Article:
The Birds and the Bees (and the butterflies).

August 9, 2010

This weekend I was finally not under house arrest. Nobody has the chickenpox (well, nobody is infectious any more) and after being away studying for a week, my wife was back home so it was off out to enjoy the pleasant weather together. On the Saturday we went to London Zoo, perfect for a 4 year old and a 2 year old and on the Sunday we went to Blenheim Palace to visit their Butterfly Gardens and some of their play areas. Perfect weekend for playing with my macro lens. 🙂  I wanted to get a bit closer to the bees which would have allowed me to get them to fill the frame but they were flying about so quickly that there wasn’t any time. I have to say, I don’t have the patience to set up a tripod and focus on one flower until the bee sits there… not my sort of thing at all. So, all of these are hand held with no flash :D. The following photos of bees and butterflies were taken with my Canon 100 macro lens at Blenheim, and the bird photos with my Canon 55-250 lens at London Zoo.



  1. Bee5 is stunning! Great job…one question…zoo…posts of bee’s? Where’s the man eating tiger or the man stomping elephant? Just giving ya a hard time! 😛

    • The man eating tiger got shot after eating the man. The elephant escaped before I could get a photo of it. :p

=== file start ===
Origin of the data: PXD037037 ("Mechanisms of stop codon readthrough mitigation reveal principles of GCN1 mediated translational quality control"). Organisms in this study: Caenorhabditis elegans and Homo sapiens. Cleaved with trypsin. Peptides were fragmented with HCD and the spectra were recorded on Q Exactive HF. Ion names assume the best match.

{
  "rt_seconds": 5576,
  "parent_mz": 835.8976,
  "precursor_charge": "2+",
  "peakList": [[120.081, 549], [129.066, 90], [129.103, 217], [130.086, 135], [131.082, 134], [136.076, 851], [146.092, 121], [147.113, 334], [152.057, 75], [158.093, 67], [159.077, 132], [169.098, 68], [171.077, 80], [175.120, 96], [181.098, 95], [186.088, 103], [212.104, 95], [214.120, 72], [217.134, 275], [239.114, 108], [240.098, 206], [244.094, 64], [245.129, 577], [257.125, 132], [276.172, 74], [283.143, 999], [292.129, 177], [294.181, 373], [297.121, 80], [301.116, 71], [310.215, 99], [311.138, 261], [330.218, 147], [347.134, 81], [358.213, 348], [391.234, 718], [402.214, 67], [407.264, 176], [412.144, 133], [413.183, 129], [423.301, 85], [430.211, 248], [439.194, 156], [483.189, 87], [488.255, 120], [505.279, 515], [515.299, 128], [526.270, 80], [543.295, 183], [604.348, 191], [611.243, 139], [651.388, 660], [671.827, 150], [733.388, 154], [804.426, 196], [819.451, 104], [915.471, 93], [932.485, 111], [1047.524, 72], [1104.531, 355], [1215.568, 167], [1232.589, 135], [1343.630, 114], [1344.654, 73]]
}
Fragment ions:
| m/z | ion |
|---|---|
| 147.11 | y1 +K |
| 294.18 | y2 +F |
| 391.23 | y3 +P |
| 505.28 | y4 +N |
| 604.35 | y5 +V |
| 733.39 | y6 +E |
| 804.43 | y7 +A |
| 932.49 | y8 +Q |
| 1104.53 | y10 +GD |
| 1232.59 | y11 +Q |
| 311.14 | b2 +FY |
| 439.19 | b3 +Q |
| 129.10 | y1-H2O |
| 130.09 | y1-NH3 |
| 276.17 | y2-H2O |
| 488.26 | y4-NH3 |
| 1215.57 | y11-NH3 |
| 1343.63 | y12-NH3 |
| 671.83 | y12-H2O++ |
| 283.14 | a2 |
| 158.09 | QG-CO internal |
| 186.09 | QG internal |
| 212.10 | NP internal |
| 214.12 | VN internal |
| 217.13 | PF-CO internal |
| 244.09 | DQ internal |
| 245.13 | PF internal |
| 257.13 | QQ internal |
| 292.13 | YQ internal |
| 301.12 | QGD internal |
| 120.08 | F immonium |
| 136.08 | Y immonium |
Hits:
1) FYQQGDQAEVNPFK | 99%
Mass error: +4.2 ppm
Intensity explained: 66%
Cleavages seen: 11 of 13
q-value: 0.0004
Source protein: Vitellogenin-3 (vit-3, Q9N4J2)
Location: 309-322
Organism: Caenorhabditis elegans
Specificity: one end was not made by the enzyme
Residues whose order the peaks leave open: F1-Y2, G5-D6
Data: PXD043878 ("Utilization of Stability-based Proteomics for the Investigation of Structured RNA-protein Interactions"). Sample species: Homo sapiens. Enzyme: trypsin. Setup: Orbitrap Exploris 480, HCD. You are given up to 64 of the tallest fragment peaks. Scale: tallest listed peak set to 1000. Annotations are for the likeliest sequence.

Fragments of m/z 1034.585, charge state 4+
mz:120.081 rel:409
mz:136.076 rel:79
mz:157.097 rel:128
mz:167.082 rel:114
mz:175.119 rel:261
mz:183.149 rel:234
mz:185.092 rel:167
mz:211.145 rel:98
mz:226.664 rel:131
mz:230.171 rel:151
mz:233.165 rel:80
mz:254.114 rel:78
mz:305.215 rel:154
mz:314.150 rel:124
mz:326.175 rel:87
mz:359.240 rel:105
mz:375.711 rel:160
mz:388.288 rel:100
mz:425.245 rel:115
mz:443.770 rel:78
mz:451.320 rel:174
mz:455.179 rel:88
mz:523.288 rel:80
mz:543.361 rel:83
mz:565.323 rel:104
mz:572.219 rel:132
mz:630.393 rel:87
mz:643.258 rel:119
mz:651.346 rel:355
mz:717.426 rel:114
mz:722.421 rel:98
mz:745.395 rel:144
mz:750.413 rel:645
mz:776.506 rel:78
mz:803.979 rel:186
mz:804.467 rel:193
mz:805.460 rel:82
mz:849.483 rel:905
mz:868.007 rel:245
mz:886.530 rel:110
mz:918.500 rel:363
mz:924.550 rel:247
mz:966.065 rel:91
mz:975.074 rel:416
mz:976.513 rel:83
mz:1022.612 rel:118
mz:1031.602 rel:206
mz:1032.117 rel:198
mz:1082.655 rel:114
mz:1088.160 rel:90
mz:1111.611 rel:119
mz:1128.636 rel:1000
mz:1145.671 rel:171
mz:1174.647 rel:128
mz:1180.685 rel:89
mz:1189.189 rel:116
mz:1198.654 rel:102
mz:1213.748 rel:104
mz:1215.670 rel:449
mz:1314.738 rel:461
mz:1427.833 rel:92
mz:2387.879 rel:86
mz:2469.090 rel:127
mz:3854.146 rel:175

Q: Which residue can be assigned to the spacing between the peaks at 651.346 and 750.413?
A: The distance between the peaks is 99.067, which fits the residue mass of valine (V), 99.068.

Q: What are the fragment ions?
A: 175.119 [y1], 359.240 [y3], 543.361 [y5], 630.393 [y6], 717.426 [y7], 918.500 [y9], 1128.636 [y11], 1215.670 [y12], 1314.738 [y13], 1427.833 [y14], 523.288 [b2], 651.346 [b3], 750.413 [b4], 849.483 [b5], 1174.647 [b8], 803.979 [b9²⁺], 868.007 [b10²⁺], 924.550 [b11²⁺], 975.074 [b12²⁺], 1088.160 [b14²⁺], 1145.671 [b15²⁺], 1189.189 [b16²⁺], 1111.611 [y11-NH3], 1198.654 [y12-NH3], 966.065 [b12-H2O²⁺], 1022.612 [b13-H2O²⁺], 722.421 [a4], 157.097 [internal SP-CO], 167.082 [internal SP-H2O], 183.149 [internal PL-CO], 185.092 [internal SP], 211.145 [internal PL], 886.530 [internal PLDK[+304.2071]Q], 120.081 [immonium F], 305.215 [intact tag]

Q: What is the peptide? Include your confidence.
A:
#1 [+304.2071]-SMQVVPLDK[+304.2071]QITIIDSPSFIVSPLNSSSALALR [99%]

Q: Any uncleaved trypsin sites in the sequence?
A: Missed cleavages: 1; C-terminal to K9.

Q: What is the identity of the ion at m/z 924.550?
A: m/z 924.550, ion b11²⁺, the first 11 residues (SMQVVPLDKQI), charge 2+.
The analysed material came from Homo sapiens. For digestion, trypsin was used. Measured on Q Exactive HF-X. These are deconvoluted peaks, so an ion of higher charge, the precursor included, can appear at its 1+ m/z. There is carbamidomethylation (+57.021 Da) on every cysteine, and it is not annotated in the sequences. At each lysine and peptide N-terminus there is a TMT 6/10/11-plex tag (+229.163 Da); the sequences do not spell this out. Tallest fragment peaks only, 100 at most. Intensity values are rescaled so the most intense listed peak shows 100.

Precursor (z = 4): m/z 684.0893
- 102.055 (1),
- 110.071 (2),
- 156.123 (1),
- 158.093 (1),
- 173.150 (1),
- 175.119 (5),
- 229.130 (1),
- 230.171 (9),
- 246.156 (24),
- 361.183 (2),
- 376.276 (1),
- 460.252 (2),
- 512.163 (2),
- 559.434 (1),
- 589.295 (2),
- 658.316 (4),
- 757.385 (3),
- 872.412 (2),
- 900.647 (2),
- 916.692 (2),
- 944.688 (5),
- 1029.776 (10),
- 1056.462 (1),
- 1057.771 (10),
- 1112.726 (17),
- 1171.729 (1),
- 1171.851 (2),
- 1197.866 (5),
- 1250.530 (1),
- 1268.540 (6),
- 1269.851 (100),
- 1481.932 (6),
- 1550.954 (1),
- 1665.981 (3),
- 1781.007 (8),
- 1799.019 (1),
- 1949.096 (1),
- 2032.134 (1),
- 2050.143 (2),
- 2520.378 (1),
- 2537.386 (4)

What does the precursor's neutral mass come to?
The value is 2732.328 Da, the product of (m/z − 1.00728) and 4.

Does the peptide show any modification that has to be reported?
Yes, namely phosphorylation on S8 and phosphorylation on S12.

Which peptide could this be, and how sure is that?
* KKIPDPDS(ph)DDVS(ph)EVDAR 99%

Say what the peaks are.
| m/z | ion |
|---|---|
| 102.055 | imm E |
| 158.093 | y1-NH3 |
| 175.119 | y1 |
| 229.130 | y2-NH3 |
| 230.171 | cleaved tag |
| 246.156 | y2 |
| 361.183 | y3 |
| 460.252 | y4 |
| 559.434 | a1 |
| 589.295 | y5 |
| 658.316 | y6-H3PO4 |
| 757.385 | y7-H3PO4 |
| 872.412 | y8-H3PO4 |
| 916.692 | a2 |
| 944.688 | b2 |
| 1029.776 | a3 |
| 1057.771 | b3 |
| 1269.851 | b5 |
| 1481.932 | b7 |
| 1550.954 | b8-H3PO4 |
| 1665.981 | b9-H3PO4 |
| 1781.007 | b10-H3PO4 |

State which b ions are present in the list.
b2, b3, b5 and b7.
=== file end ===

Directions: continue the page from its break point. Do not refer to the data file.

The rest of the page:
2. These are just beautiful. The great thing about snapping shots of bees, is they can travel around the same flower for a while.

    I’m curious how close you had to be to this bee to get these shots. When I *finally* get a macro lens (hopefully in the near future!), I’ll be after similar shots. I just want to know what I’m in for.

    • I’m still surprised that you don’t have a macro lens, looking at some of your shots, they look like macro photos! The lens I have is the 100mm, that means that I can get as close as 10cm from it, and that’s generally the 1:1 point. I think I was probably a bit further back than that, maybe 20cm. The bees didn’t stay in one place for long so getting to 10cm and focusing was too difficult. I had to use manual focus as well, auto doesn’t work so well for bees and flowers when I’m that close, it seems to get confused I find. I’ve used a 60mm macro lens as well and I find the 100 to be a lot better, it gives me a bit more space to work with than the 60 does.

  3. I love the butterfly shot. I love the contrast and the eyes are so clear!

    • Thank you. 🙂

  4. Beautiful shots. What is the bird? Is it a jay or magpie or something entirely different? And was it an aviary bird or one just flying free in the park?

  5. Sadly it was an aviary bird, as far what it is… sadly (again) I’m not sure. 😦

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